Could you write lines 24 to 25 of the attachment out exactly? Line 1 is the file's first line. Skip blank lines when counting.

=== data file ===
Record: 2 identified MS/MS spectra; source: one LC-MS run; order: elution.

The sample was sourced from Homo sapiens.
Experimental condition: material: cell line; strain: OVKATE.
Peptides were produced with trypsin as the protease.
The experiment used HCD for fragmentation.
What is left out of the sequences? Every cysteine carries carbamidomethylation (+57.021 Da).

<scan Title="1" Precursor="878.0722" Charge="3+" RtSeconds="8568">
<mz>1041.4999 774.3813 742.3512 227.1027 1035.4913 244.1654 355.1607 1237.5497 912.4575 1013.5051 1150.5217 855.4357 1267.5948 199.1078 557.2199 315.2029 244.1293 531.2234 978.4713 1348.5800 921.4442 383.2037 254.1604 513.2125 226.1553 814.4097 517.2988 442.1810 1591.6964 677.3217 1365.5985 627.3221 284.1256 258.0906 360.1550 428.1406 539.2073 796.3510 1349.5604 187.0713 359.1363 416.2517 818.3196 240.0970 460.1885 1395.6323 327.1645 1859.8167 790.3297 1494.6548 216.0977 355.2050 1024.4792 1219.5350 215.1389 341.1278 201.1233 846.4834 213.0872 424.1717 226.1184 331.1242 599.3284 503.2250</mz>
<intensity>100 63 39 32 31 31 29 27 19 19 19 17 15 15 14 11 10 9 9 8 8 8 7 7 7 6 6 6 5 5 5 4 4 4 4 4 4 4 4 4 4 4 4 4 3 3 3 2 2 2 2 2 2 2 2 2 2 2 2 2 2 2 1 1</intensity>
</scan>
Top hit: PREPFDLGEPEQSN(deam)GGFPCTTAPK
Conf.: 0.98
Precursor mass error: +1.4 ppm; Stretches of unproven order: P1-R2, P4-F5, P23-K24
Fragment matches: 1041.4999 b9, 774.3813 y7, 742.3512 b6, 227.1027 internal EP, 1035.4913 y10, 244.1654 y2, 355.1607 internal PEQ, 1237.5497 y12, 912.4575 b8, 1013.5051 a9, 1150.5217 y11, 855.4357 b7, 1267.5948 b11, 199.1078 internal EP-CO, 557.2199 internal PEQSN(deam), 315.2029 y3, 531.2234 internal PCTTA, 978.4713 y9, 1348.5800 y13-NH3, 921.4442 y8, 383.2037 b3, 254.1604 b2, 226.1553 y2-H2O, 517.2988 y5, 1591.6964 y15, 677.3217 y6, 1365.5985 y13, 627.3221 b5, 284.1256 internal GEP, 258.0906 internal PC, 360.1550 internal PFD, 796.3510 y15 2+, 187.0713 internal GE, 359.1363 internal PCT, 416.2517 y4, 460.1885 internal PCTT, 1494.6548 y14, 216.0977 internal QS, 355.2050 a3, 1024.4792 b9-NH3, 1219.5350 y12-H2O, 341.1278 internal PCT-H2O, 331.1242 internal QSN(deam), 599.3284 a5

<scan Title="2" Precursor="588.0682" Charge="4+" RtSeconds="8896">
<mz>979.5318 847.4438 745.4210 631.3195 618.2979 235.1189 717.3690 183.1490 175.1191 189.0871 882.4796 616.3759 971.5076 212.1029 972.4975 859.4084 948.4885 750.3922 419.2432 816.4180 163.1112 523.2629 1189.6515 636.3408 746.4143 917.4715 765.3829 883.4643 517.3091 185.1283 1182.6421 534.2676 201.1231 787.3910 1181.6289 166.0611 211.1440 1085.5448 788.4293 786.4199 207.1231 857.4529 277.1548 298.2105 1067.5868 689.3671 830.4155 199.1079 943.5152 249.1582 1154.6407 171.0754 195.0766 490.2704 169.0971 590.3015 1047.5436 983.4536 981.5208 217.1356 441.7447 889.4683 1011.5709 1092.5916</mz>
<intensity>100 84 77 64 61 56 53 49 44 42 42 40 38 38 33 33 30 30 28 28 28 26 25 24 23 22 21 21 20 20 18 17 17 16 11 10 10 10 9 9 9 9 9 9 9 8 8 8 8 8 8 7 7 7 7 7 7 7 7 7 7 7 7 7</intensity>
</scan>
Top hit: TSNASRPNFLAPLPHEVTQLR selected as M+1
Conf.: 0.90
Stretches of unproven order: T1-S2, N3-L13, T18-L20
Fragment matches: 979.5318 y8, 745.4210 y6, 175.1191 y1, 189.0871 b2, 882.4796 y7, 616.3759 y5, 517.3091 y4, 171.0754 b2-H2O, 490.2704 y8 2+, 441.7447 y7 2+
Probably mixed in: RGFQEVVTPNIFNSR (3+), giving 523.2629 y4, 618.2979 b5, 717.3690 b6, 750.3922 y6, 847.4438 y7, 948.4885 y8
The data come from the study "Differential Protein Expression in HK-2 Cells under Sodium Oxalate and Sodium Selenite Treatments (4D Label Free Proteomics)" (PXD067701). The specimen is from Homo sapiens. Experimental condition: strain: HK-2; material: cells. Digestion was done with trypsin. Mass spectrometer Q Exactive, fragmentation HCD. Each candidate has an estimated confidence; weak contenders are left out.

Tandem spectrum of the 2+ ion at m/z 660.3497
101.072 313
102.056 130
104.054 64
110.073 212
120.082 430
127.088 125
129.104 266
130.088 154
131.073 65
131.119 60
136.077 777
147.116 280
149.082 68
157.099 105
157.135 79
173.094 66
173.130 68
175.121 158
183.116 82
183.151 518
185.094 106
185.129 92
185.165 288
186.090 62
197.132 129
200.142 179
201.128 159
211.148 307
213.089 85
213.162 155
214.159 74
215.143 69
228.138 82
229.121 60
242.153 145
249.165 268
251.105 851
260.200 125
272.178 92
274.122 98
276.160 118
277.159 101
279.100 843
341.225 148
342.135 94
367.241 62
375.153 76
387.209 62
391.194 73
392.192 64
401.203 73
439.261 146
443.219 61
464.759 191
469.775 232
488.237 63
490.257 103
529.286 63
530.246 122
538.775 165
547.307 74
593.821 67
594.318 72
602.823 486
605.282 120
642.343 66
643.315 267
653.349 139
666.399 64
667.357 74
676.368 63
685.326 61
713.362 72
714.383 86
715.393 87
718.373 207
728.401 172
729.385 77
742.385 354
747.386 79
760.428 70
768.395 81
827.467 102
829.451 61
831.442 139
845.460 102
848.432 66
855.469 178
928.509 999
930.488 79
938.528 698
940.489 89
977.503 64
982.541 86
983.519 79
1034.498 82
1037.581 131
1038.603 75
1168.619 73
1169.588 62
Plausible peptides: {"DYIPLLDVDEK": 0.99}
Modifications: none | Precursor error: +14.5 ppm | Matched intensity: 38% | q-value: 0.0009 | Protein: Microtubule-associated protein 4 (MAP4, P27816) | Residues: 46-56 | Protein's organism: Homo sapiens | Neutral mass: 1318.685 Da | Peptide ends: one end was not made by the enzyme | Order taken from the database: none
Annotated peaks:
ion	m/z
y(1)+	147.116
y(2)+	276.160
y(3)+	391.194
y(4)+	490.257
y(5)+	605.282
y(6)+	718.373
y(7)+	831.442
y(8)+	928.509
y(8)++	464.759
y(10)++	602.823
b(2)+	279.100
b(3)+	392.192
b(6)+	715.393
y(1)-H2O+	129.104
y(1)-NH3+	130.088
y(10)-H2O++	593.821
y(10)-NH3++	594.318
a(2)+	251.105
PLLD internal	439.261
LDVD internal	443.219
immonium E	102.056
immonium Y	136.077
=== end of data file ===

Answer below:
The data come from the study "Differential Protein Expression in HK-2 Cells under Sodium Oxalate and Sodium Selenite Treatments (4D Label Free Proteomics)" (PXD067701). The specimen is from Homo sapiens. Experimental condition: strain: HK-2; material: cells. Digestion was done with trypsin. Mass spectrometer Q Exactive, fragmentation HCD. Each candidate has an estimated confidence; weak contenders are left out.

Tandem spectrum of the 2+ ion at m/z 660.3497